Activist and state media reported on Sunday that the Islamic State has captured a major military base in northeastern Syria eliminating the last government held outpost in the province dominated by the group, Ryan Lucas reported, Islamic State Fighters Capture Syrian Air Base. The British Observatory on Human Rights said at least 100 Islamic State fighters were killed and 300 wounded not including casualties from the final assault, while 170 government troops were killed on Sunday alone and there were reports 150 were captured. Their slow and stead push in northern and eastern Syria and quick advances across Iraq has brought a large stretch of territory running from Syria’s northern border with Turkey to the outskirts of Baghdad in central Iraq under their control. The mainstream Syrian opposition, which is fighting President Bashar Assad and the Islamic State group, called for similar raids against the extremist in Syria, however, the Obama administration refuses wary of getting dragged into a bloody and complex civil war that has killed 190,000 people, according to U.N. figures. Also Sunday, an American hostage held in Syria by an al-Qaida linked group was released, a relative and the U.S. government confirm. Meanwhile, the foreign ministries of Saudi Arabia, the United Arab Emirates, Egypt, Qatar and Jordan met in the Red Sea city of Jiddah, the official Saudi news agency said without providing details. However, Egypt’s Foreign Ministry said the group will discuss the security threat posed by Islamic State group and search fro ways to bring about needed political solutions to the Syrian crisis.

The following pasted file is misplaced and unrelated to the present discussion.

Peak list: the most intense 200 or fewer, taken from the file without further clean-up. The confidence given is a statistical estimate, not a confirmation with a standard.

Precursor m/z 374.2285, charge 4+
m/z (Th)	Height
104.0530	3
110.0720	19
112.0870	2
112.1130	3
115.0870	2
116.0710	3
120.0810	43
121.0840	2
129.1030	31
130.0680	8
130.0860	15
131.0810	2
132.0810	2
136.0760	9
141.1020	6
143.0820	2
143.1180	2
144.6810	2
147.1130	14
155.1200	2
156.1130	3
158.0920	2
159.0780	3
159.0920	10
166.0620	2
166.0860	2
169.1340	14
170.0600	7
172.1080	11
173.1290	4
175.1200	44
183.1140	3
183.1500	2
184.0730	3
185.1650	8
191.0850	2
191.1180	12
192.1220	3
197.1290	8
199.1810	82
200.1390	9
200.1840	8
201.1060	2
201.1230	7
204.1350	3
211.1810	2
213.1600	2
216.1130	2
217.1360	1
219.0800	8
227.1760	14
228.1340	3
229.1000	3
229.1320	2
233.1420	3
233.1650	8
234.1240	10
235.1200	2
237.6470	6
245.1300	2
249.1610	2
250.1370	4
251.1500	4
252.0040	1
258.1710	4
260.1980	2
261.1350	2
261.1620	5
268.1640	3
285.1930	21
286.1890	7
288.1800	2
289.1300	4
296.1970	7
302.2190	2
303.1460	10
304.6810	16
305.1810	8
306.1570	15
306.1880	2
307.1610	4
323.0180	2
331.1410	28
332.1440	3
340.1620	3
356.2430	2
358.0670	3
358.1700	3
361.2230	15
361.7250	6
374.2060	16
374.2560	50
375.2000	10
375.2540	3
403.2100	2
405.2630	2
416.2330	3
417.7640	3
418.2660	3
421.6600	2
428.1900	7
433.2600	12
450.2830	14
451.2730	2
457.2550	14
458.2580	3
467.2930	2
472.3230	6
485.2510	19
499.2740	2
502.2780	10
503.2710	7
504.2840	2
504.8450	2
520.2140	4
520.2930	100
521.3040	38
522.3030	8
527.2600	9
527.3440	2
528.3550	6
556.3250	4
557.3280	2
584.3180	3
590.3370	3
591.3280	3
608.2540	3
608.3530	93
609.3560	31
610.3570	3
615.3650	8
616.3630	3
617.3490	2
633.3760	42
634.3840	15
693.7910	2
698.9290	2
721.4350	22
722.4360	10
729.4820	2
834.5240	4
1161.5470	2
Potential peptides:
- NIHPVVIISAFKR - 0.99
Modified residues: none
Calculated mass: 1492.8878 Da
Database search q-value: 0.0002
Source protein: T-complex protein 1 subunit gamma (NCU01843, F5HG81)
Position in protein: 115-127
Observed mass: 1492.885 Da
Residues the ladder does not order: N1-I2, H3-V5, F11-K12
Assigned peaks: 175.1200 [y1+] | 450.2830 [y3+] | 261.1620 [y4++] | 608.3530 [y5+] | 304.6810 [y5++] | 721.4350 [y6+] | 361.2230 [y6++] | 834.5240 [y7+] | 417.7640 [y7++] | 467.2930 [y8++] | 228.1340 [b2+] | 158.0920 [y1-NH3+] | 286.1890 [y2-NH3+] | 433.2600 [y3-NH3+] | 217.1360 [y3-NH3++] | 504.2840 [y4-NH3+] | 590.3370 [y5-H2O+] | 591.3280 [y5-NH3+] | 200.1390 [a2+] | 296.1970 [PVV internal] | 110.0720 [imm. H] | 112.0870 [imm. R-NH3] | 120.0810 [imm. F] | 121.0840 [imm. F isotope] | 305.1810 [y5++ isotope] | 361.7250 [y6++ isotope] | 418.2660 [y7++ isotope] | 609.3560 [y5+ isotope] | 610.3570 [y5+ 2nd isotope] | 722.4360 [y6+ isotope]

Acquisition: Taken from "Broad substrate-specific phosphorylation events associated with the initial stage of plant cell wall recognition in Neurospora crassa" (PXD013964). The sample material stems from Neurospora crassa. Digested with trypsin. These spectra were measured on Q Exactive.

On Saturday, hundreds of Russian aid trucks left from rebel held eastern Ukraine headed for home highlighting the need for long term assistance to the region destroyed by the months of fighting, while German Chancellor Angela Merkel held talks in Kiev ahead of the much anticipated meeting between Russia and Ukraine, Alexander Roslyakov and Peter Leonard reports, Russian Aid Trucks Leave Ukraine. The Russian aid trucks came through the rebel held border point Friday and by mid-afternoon Saturday all the vehicles returned to Russia, Paul Picard of the Organization for Security and Cooperation in Europe told reporters in the Russian town of Donetsk. Ukraine and others including the U.S., the European Union and NATO denounced the move as a violations of Ukraine’s sovereignty. One country pledging aid to Ukraine is Germany as Merkel held talks with Ukrainian President Petro Poroshenko in Kiev Saturday promising 500 million euros in loan guarantees to support private investment in infrastructure and schools in war-struck areas. Merkel urged for political solutions to the crisis three days before Poroshenko meets Russian President Vladimir Putin in Minsk in their first encounter since June. Asked what message he would like to convey to Putin, Poroshenko said “take away your armed people from our territory and I can promise peace will come to Ukraine very soon.” The United Nations says more than 2,000 people have been killed and 340,000 forced to flee their homes since the fighting began in April following Russia’s annexation of Ukraine’s Black Sea peninsula of Crimea. According to Foreign Minister Sergei Lavrov on Monday, Russia wants to send a second humanitarian aid convoy to eastern Ukraine in the near future after Kiev and the West criticized Moscow for sending the first cargo without official permission, Reuters reports. Lavrov told a news conference: “The humanitarian situation is not improving but deteriorating. We want to reach an agreement on all conditions for delivering a second convoy by the same route… in the coming days.” Ukraine marked its independence day on Sunday with a military march past Kiev to send a message of defiance to Russia, however, pro-Moscow rebels countered by parading captured Ukrainian troops through the streets of their main stronghold, Reuters reports, Ukraine defiant on national day, rebels parade captives. Some of the troops marching past Kiev were heading to the front line in eastern Ukraine. Poroshenko said. In an emotional speech, he said his country is fighting “a war against external aggression, for Ukraine, for its freedom, for its people, for independence”. It is clear that in the foreseeable future, unfortunately, a constant military threat will hang over Ukraine. And we need to learn not only to live with this, but also to be always prepared to defend the independence of our country.” In Donetsk, 100 people introduced in a public address as Ukrainian pirsoners-of-war were marched through the city’s central Lenin Square on Sunday. People came to watch the parade shouting “fascists!” and “murderers!” with some throwing bottles at the POWs. Alexander Zakharcheno, self proclaimed prime minister of the “Donetsk People’s Republic,” said his forced will launch a counter attack and were fighting to take the town of Olenivka, 20 miles from Donetsk. He told reporters, “I don’t want to fight, I don’t want to kill anyone, but I will fight to the last for my land. We want to live the way we want to live on our own soil.” To date, officials in Kiev report 722 people with Ukrainian government forces have died jumping from 568 announce don Aug. 11.